With all the rain we have been experiencing in the Triad lately, we decided it would be the perfect opportunity to have a lesson on the water cycle!
For this experiment you will need the following:
- Plastic ziplock bag
- Sharpie (to draw clouds and waves)
- ¼ cup of water
- Blue food coloring
- Painter’s tape
Begin your experiment by drawing clouds around the top and water around the bottom of your plastic bag. This will serve as a visual aid of the water cycle and how it works.
Next, fill your plastic bag with ¼ cup of water, and add about 4 drops of food coloring.
Seal your bag shut, and hang it in a window (we recommend using painter’s tape since it is easy to remove once your experiment is over.)
Now it’s time to let nature run its course! Check on your bag periodically and notice how much condensation your baggie collects over time.
What’s the science?
In nature, the sun’s heat causes water to evaporate from streams, lakes, rivers, and oceans. As the water vapor rises, it condenses to form clouds when it reaches cooler air. When the clouds are full of water, or saturated, they release some of the water as rain. Then the cycle starts over again.
The same principle can be applied to your experiment. Over the next few days, you will see that the water has warmed in the sunlight and evaporated into vapor. As that vapor cooled it began changing back into liquid, just like a cloud. When enough water condensed, the air couldn’t hold it anymore and the water fell down in the form of precipitation.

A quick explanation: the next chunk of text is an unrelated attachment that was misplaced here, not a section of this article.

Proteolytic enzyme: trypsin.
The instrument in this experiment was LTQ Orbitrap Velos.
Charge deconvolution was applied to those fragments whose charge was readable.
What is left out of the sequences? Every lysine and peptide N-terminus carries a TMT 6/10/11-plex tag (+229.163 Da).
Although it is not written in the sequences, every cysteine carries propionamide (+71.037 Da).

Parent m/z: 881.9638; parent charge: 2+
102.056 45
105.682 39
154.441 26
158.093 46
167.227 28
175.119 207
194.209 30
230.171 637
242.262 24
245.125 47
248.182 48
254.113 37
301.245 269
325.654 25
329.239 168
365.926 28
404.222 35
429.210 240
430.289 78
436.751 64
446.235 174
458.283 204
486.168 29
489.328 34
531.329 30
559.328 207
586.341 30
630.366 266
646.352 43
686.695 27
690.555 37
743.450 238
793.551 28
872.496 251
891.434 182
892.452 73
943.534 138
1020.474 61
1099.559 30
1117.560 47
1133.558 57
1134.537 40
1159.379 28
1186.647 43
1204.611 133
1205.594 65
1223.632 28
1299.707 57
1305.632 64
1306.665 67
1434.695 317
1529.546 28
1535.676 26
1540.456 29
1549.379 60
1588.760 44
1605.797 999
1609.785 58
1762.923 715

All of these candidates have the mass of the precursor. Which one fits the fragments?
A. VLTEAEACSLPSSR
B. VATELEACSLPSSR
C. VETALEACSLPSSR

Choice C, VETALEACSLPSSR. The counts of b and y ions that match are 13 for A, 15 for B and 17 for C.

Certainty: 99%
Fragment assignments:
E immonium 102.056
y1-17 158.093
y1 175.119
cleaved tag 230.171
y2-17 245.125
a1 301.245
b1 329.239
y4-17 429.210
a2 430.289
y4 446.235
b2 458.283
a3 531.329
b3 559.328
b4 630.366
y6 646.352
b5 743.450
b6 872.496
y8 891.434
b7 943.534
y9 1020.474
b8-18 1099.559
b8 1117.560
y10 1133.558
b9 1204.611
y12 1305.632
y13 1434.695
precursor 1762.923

Remember, it is important to note that an experiment uses a variable (something that changes) to answer a question. To turn this demonstration into an experiment, you have to change something! Check out these questions to get you started:
- Does the location (North facing, South facing, partial shade, full sun, etc) of the window have any impact on the cycle?
- Does the amount of food coloring used have any impact?
- How does the outside temperature impact the experiment?
Give it a try and let us know how your experiment turned out on our Facebook, Instagram, or Twitter pages using the hashtag #gscscience!